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Next week is Christmas, Hanukkah started this week, there is Boxing Day, Yule, Kwanzaa, even Festivus and Hogswatch, not to mention the old classic Saturnalia and a whole host of others. Busy week for those wanting to celebrate. In honor of that, I came as close as Arkansas fossils allow to a well-known, traditional, seasonally-associated animal. Were you able to figure it out?
If you guessed reindeer, you were wrong. Sadly, there is no record of reindeer ever having lived in Arkansas that I can find. If there were, I would have used it. So no skeletons of Rudolph for us. The closest thing to a reindeer that has been found in Arkansas are fossils of the common white-tailed deer, which is so common in the state that it not infrequently becomes one with motor vehicles, much to the dismay of both deer and driver.
So what could this be besides a deer, reined or not? Reindeer are in the genus Rangifer, which are in the family Cervidae, along with deer. Cervids are artiodactyls, mammals best known for having cloven hoofs, thus the term “even-toed ungulate.” Unfortunately, Arkansas is not really known for artiodactyls either, other than pigs, and somehow, pigs did not seem an appropriate holiday animal. So what to do?
There is another animal that is often associated with the holidays, especially in the Christmas tradition, that being the donkey. I am sure you’ve heard of the story of Joseph leading a donkey upon which rode Mary to Bethelem and what Nativity scene is complete without a donkey? Donkeys, of course, are in the same genus as the horse, Equus, which are perissodactyls, the odd-toed ungulates. So allow me to introduce you to Scott’s Horse, Equus scotti, named after the paleontologist William Berryman Scott, a Princeton paleontologist known for his work on Cenozoic mammals.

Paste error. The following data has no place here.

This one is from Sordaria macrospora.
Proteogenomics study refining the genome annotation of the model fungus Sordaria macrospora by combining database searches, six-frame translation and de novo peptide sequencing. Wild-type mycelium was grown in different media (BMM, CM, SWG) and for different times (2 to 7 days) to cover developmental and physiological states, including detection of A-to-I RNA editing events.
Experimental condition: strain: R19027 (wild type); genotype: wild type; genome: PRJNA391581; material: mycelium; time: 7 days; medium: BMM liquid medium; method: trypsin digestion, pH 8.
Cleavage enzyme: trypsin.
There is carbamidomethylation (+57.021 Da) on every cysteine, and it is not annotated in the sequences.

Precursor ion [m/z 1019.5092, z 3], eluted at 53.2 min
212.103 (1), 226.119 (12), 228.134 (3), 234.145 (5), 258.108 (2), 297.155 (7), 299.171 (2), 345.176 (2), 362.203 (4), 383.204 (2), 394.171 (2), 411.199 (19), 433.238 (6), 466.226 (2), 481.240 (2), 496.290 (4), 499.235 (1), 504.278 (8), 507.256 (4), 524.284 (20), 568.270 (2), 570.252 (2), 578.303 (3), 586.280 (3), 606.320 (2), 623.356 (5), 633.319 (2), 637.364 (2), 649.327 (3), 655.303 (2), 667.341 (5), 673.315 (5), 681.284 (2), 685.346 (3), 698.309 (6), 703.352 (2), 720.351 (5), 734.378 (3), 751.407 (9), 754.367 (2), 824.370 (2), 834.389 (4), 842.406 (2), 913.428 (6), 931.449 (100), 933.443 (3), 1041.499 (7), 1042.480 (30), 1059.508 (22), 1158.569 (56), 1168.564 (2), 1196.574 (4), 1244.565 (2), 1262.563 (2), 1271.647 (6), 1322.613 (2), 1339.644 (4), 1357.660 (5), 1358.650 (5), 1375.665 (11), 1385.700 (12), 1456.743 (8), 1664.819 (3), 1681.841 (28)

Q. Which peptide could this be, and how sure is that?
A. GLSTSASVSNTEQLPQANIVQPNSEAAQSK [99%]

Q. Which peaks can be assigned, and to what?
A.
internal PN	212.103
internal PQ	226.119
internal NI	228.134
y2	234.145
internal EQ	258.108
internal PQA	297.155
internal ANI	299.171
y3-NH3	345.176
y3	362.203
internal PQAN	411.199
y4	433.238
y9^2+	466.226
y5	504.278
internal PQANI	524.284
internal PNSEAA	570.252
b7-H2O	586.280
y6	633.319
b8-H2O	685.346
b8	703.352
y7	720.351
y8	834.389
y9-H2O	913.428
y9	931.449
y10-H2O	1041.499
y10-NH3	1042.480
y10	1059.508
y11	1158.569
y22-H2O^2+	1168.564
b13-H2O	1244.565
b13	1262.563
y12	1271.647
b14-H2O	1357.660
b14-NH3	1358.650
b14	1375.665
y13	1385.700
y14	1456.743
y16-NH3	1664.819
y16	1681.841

Almost everyone is familiar with horses today. They stand as an iconic symbol of the Wild West, an integral image of the American cowboy and the Native Americans that roamed through the plains. Horses are also one of the most commonly used examples of evolution, with the line from Hyracotherium to Equus in virtually every evolution textbook ever written. All the discussions talk about how they got bigger and lost most of their toes as adaptations for running, and grew higher-crowned teeth to deal with the tough grasses they started to eat that replaced the softer, lush forest plants.
What is less well known outside of those who study evolution and paleontology is that this process was not a straight chain from tiny, forest-dwelling horse ancestor to the modern horse. The horse lineage diversified, evolving into multiple niches. This shouldn’t really be too much of a surprise, considering the diversity seen in horses today, with everything from burros and Shetland ponies to Clydesdales and zebras. Most of them died out before the modern horses we see today arrived. Scott’s horse was one of these extinct forms.
Another thing that is not well known outside of paleontologists is that the modern horse originated in North America, but are not the ones living here today. Horses evolved during the Pliocene, five million years ago. Adaptations allowed them to survive the change from forests to more open, grassy plains, driving their evolution. From North America, they spread into South America through Central America and into Asia and Europe across the Bering land bridge. The Bering Sea Straits were dry at this time because the ice ages during the Pleistocene lowered water levels, allowing passage between the continents. Horses, along with many other animals, like mammoths and camels (also originally American), crossed through the land bridge to populate lands on either side.
At the end of the ice ages about 11,000 years ago, every species of the American horse, including E. scotti, died out, along with all of the other megafauna. Horses continued to thrive in South America and Eurasia, but for over 10,000 years, their North American homeland was barren of horses. It was not until the Spanish conquistadors brought them back that horses once again thrived in North America. Thus, we can thank the Spanish for bringing back a quintessentially American product.
It’s Friday again. Were you able to get the answer to Monday’s fossil?